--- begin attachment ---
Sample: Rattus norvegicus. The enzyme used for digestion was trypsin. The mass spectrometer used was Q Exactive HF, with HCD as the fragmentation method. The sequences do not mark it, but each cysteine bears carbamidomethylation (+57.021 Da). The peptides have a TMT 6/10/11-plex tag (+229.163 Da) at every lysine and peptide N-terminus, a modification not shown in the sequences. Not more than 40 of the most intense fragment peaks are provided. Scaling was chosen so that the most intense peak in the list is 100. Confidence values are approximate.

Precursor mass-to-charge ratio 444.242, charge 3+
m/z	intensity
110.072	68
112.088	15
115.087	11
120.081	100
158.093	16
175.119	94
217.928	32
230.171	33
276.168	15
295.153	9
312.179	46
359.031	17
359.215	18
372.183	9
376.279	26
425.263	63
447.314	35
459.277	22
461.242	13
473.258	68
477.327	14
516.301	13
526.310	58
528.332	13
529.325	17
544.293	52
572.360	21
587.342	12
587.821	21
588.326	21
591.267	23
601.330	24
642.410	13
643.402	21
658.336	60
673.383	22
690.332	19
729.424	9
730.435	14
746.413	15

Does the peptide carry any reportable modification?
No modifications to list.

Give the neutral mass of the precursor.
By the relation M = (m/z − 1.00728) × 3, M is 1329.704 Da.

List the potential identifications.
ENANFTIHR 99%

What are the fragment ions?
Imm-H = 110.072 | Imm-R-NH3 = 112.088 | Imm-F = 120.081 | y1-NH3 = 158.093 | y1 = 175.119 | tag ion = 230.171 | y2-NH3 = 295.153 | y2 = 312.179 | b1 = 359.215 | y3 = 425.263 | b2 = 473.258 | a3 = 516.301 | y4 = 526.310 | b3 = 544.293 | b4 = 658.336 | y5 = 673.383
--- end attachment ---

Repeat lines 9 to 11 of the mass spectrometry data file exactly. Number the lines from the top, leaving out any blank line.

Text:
175.119	94
217.928	32
230.171	33